Death from Above
Posted on: June 18, 2014
Author: Ian Davies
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In the fifth and final year of work at the Canning River for the Arctic Shorebird Demographics Network (ASDN) , one would expect to have a good idea of what the birds will be doing in any given year.
So far the first two weeks of this season have been full of surprising and unusual trends, both with the numbers of certain species nesting and the behavior of those species. The changes we are seeing now in the early part of the season show how important it is to collect long-term data in vital locations like the Arctic. Even in a short few years we are gaining new insights into the lives and ecology of these species that would be impossible to ascertain in a single field season.
There are five species that we call our ‘focal species’ and they are the birds we concentrate our efforts on. These birds are: Semipalmated Sandpiper, Pectoral Sandpiper, Dunlin, Red-necked Phalarope, and Red Phalarope. The number of nests that we find for each of these species varies from year to year, but we usually recover around 60-80 Semipalmated Sandpiper, 8-15 Dunlin, 30-60 Red-necked Phalarope, and 30-60 Red Phalarope nests.
The Pectoral Sandpiper, the one species not listed above, is the most unpredictable of them all. Pectorals show less site faithfulness compared to the other four focal species, so we haven’t seen the same birds returning year after year. Their wandering tendencies mean that some years we have recovered few and in other years we have recovered many.
Our lowest nest recovery in a season was less than 20 Pectoral Sandpipers nests, but the high record before this year was around 80 nests. As it stands on June 17, we have found 93 Pectoral nests, and we could easily exceed 130 nests this season for this one species alone.
Aside from our focal species, the other winged residents of the study area vary in abundance between years. This year we have noticed an unusually large number of aerial predators in the area. The most common predatory birds in Canning River are the three species of jaegers (Pomarine, Parasitic, and Long-tailed), Short-eared Owls, and Snowy Owls. There are also some Rough-legged Hawks, Northern Harriers, and Peregrine Falcons that travel 30+ miles from the mountains to hunt the coastal plain.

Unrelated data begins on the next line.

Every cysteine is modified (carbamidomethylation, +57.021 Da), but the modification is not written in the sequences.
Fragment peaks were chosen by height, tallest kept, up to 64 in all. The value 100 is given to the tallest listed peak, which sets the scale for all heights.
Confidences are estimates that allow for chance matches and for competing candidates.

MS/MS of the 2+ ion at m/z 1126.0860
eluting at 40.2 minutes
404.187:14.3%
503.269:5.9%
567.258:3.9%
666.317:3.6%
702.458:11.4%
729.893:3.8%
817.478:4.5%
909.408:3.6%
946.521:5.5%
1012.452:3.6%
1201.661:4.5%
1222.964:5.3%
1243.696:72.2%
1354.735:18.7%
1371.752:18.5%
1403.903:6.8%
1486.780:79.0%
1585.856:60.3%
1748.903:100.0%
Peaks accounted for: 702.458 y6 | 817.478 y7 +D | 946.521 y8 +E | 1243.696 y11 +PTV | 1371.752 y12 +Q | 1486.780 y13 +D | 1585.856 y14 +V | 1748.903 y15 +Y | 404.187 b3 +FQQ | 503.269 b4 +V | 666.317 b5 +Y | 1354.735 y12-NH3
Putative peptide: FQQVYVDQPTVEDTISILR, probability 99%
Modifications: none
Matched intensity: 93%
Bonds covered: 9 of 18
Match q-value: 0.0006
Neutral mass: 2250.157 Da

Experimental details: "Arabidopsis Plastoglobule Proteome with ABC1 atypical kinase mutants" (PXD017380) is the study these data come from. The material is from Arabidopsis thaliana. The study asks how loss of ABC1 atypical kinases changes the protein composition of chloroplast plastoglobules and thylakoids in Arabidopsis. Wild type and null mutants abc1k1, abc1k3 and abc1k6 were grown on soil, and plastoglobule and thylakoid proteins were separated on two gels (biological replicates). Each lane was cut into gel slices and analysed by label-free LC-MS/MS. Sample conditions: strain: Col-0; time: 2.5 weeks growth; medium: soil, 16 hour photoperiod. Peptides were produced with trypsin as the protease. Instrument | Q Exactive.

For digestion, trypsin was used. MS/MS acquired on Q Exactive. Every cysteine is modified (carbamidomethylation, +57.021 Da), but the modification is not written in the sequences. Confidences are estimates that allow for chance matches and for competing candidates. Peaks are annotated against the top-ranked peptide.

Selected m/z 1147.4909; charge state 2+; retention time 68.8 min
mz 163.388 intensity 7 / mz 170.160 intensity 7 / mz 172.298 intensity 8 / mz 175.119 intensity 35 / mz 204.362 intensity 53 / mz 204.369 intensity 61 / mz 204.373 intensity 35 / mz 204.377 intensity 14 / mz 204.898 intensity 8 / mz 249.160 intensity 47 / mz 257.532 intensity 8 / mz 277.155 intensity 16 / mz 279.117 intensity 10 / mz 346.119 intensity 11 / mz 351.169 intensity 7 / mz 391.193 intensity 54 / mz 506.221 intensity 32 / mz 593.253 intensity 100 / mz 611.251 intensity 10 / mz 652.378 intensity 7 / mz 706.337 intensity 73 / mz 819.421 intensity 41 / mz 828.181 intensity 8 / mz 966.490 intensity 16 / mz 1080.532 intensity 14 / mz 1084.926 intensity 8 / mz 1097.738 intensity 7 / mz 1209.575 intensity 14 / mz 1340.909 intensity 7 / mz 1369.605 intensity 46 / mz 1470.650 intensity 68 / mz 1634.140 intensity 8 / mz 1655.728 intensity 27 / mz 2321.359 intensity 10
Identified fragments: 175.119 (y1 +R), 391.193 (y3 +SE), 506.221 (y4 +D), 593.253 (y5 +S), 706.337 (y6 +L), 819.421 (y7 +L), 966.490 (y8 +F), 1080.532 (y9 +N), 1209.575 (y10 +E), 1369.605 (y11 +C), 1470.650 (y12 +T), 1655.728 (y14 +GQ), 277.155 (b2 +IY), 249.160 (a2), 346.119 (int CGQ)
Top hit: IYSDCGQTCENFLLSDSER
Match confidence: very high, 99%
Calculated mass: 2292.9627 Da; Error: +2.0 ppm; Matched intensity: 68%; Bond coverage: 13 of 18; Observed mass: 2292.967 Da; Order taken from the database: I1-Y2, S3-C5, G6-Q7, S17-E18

Normally we will see small numbers of Pomarine and Parasitic Jaegers daily, with Long-tailed Jaegers showing every couple days in singles or small flocks, and Short-eared and Snowy Owls every couple of days. This year we have seen all of these species almost every day, and we saw 60+ Pomarine Jaegers and seven Short-eared Owls in one day! We have also found single nests of Pomarine and Parasitic Jaegers and Snowy and Short-eared Owls already, and it is likely that there will be more on the way.
So what does the presence of all these predators mean for the shorebirds? The predators are mostly here to feed on lemmings, but they will take a bird every now and then if a chance presents itself. The most striking response to this new threat is that we have noticed the shorebirds completely changing their behavior around the nest. Compared to the behaviors we have observed over the past four years, it’s like we’re dealing with different species!
Semipalmated Sandpipers normally fly away when we are within 5-30 meters of the nest, which gives us a good distance to maximize nest-finding success. Pectoral Sandpipers are usually more sensitive to us than the Semipalmated Sandpipers are and often fly away when we are 30-80 meters away, which makes it much more difficult to locate the nests because the possible range is larger.
This year all of the species are sitting much longer on their nests. The Semipalmated Sandpipers are seeming to stay on their eggs until we are 1-8 meters away, and Pectorals are flying away when we are 15-30 meters away.
This means that we are finding many fewer Semipalmated Sandpiper nests than average (34 to date), and lots of Pectorals (up to 93 nests as stated above). Phalaropes nest later than the other species, so it is still early to know how their behavior will be affected, but the changes so far are nothing short of fascinating.
The interesting thing is that many of the birds that are showing different behavior this year are returning individuals from past years. This suggests that they are able to adapt their behavior on a local scale based on the predators that are present each year – pretty amazing! It sounds like a graduate research project just waiting to be done.
Many of the other species here are also susceptible to the presence of predators. The waterfowl that nest here are a prime example of this. The nesting Cackling Geese and Brant often fall victim to marauding Arctic Foxes as do the King Eider and Northern Pintail that make up most of our duck nests.
We also see Common Eider occasionally, and the rare Spectacled Eider has nested here once during the study. So far this year we have seen three pairs of Spectacled Eider, but no sign of nesting yet. Eider show some of the most stunning plumage that you could ever hope for in a duck, and their fluffy down is world famous.
As we start to discover more shorebird nests, we will see the effects of Arctic Foxes and avian predators on the remainder of the nesting period.
It is a tough life on the tundra, for any bird or organism. As I write this from the interior of our cook tent, the wind is howling around 30 mph outside, the temperature is in the mid 30′s, and the summer solstice is less than a week away. But I, like the birds, wouldn’t trade it for the world.